Can anyone earn a billion? Do fortunes impoverish others?
|March 16, 2010||Posted by Jeffery J. Smith under Progress Report, The Progress Report|
Can anyone earn a billion? Do fortunes impoverish others?
Mexican tycoon Carlos Slim, now richer than Bill Gates
Asia is leading the comeback. Their billionaires grew by 80%. Whats that mean for their billions of poor? We trim, blend, and append two 2010 articles from (1) Reuters, Mar 10, by Michelle Nichols and (2) the AP, Mar 11, by Mark Stevenson.
by Michelle Nichols and by Mark Stevenson
Reuters: Mexican tycoon Carlos Slim is the world’s richest person, knocking Microsoft founder Bill Gates into second spot, according to the 24th annual Forbes magazine list.
Forbes estimated Slim’s net worth at $53.5 billion, compared to Gates’s $53 billion fortune, while investor Warren Buffett came in at No. 3 with $47 billion.
The trio regained $41.5 billion of the $68 billion they had lost the previous year. The wealth of the world’s billionaires grew by 50% over the last year,
Gates had held the title in 14 of the last 15 years. Last year, Gates was followed by Buffett and Slim. Buffett was No. 1 in 2008.
There are now around the world 1,011 billionaires, compared with 793 last year and 1,125 in 2008.
The number American billionaires rose by more than 40 to 403. However, America’s share of billionaires dropped to 40% from 45% of the total a year ago.
The net wealth of billionaires grew to $3.6 trillion from $2.4 trillion last year, but is still down from 2008′s $4.4 trillion.
“Financial markets have come back from the lows of just about a year ago, particularly in emerging markets, Steve Forbes, chief executive of Forbes, said.
“Asia is leading the comeback. The number of billionaires in the Asia-Pacific region grew by 80% to 234 and their net worth almost doubled to $729 billion.
Two Indians round out the top five richest people in the world — Mukesh Ambani, with a petrochemicals, oil and gas fortune of $29 billion, and steel magnate Lakshmi Mittal, who is valued at $28.7 billion. China, with 64, is now home to the most billionaires outside of the United States.
The top homes to billionaires are New York with 60 and Moscow with 50, followed by London with 32.
Facebook founder Mark Zuckerberg, 25, is the world’s youngest with $4 billion. The second-youngest self-made billionaire is Japan’s Yoshikazu Tanaka, 33, with $1.4 billion from social networking firm Gree. The oldest is 99-year-old Walter Haefner from Switzerland who has $3.3 billion.
While Gates’s and Buffett’s fortunes far exceed most others in the top 10, their fortunes would be even greater if they hadn’t given away a lot of money. “Buffett would be worth at least $55 billion … and Gates’ net worth would exceed $80 billion.”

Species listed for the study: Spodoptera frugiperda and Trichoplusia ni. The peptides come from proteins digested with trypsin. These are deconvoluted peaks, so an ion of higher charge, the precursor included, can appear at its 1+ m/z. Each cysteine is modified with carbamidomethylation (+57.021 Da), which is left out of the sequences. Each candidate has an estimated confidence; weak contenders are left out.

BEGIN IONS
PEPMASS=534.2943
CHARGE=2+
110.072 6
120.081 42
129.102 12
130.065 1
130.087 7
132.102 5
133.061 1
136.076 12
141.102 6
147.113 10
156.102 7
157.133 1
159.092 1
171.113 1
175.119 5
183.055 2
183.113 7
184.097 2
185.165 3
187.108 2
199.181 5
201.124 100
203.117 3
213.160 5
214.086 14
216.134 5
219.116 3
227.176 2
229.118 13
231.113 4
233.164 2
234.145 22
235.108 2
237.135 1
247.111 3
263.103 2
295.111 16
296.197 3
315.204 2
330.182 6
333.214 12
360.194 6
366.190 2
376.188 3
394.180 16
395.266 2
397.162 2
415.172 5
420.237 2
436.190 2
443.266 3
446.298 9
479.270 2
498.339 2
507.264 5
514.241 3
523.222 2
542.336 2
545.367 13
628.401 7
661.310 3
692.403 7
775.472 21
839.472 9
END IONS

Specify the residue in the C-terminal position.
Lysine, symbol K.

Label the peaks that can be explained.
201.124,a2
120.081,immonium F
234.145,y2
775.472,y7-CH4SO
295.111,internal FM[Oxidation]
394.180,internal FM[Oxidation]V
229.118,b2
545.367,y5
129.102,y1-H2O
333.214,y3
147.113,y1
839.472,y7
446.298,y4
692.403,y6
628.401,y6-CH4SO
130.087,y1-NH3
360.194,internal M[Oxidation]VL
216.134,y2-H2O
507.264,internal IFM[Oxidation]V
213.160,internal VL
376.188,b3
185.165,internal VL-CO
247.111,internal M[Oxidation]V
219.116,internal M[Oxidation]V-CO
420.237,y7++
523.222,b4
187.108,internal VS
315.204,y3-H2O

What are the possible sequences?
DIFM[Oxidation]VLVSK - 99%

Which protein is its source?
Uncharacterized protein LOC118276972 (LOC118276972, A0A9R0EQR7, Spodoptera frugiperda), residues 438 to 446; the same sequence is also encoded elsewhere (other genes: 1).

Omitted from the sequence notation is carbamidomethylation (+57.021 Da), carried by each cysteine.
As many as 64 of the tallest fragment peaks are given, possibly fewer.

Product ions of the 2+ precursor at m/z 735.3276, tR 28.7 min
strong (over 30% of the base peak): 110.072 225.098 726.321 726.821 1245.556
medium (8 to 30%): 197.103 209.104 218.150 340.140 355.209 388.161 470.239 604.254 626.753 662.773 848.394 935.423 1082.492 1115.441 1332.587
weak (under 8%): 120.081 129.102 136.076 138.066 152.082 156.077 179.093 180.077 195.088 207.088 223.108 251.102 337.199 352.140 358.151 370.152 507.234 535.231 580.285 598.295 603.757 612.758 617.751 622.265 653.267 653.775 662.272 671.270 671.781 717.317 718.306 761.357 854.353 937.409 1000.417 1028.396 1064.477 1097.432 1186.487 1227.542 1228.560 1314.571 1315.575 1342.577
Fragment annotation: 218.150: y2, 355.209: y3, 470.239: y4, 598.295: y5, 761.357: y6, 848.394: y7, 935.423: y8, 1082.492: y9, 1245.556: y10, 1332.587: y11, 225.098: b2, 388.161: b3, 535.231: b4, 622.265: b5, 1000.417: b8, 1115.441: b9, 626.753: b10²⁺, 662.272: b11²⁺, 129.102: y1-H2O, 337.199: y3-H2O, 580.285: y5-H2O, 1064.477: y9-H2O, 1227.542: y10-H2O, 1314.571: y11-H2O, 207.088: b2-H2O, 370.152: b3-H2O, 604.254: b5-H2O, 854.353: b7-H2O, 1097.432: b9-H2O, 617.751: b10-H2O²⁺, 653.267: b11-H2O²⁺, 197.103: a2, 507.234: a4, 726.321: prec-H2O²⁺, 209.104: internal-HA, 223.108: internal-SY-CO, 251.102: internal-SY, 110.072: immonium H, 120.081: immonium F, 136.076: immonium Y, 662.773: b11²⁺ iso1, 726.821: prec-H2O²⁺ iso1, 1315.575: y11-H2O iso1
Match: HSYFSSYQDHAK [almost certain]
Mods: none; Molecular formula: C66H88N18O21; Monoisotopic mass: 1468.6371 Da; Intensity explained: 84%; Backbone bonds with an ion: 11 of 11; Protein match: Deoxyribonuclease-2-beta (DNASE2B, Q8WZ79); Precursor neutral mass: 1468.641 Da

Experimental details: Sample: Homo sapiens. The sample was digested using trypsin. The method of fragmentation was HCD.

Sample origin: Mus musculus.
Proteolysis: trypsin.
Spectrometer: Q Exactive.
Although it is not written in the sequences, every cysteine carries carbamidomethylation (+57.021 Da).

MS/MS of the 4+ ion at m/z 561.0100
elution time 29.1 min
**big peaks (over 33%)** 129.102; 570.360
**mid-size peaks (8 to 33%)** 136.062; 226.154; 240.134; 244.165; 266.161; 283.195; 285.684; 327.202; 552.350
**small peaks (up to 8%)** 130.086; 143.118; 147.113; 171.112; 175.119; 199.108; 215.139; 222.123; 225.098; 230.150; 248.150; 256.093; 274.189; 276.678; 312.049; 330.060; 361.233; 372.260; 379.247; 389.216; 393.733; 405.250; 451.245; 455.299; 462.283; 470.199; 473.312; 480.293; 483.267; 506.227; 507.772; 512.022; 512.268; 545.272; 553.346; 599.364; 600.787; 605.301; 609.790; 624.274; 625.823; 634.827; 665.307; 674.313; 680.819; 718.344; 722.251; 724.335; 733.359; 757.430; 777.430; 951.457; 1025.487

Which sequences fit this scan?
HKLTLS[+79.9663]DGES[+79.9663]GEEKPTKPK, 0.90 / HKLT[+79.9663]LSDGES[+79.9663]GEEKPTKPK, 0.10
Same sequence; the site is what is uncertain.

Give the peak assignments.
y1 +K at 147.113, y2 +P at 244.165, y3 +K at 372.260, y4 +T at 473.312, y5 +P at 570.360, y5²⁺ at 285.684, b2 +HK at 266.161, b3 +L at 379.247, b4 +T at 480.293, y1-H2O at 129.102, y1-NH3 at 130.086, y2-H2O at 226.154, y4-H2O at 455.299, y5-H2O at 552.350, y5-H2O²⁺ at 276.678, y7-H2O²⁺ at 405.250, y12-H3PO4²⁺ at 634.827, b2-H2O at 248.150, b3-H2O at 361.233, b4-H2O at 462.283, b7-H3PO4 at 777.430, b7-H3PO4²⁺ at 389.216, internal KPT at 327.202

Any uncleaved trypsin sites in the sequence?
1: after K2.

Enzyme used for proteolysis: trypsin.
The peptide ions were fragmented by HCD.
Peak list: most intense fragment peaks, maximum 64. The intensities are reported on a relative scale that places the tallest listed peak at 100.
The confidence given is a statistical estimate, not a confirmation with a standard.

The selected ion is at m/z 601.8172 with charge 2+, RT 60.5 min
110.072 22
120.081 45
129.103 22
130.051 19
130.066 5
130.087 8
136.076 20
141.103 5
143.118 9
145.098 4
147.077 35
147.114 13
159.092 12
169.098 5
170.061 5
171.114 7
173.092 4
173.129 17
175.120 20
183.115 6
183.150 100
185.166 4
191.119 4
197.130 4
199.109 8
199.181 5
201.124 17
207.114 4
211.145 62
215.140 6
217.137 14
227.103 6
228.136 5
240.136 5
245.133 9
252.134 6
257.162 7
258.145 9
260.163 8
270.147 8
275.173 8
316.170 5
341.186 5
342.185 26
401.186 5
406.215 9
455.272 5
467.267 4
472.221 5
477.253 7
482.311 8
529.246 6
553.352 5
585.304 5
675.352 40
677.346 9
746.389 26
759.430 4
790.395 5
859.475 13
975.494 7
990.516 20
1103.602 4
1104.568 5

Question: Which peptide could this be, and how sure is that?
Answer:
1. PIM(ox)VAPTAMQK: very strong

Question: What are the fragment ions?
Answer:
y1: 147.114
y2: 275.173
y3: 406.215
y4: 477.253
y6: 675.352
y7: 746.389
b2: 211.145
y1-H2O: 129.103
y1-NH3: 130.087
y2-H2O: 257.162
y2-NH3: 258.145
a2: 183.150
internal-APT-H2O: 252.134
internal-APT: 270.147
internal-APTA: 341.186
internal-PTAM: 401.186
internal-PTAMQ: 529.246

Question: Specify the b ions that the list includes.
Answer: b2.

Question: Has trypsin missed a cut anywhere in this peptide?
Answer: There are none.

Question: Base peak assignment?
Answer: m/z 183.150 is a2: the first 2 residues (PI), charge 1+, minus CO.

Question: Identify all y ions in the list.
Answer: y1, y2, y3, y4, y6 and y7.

AP: For the first time, a person from a developing nation leads Forbes’ list of billionaires. Slim’s arrival at the top aroused both pride and anger in Mexico.
Slim’s fortune jumped an estimated $18.5 billion over the past year, as his cell phone holdings recovered. Slim, the 70-year-old son of an immigrant shopkeeper, is the controlling shareholder in both America Movil and Grupo Carso Telecom. Slim also owns a stake in New York Times Co.
Taiwan tripled its number to 18, Turkey more than doubled to 28, and Brazil increasing by 50 percent to 18. Russia almost doubled its number of billionaires to 62.
Slim’s conglomerate so dominates Mexican commerce that Mexicans can talk over a Slim-operated cell phone at a Slim-owned shopping center waiting to pay a bill to a Slim-owned company at a Slim-owned bank. If the line is too long, they can catch a coffee at a Slim-owned restaurant.
His Telmex telephone company controls 83 percent of landlines in Mexico and is the leading Internet service provider. Another of his firms is the top cell phone operator, and he wants to get into convergence services to offer television and interactive media.
Slim also owns the Sears and Saks retail stores operating in Mexico.
More than 50 million of Mexico’s 107 million people live in poverty, defined as not having enough money to meet housing, transport, education, and other normal expenses. Extreme poverty — defined as not having money to buy enough food — afflicted 19.5 million of them.
Ernesto Villanueva, 45, of Mexico City, said, “This is part of what is wrong with the Mexican political system and the corruption in the circles of power, that allow there to be a few rich people and millions of poor.”
JJS: How do you become a billionaire? You can not work that hard, you can not invest that smart; no open, competitive market offers that kind of salary or dividends. Intelligence helps but not as much as a commercial mentality, a hankering for profit.
But more than all that, its the aid of politicians. Fortunes are made by privatizing social values and socializing private costs. Slim was granted a monopoly on the airwaves in Mexico (he accrued social values), while gents like Mukesh Ambani get to make others pay for their pollution.
Now, imagine a government that defends rights, that uses geonomics. No more corporate welfare, like bailouts for bankers. No more taxes on earnings, letting small businesses compete.
Instead, government would recover the socially-generated value of land (no more undue real estate tycoons) and resources (no more undue oil tycoons), then pay citizens a dividend. Receiving a fair share of natural values — the commonwealth — then people can refuse low-paying jobs and companies would have to pay employees more.
Thered still be rich people, thanks to mass markets in gigantic economies, but every penny would be earned. And nobody would be poor.
Jeffery J. Smith runs the Forum on Geonomics.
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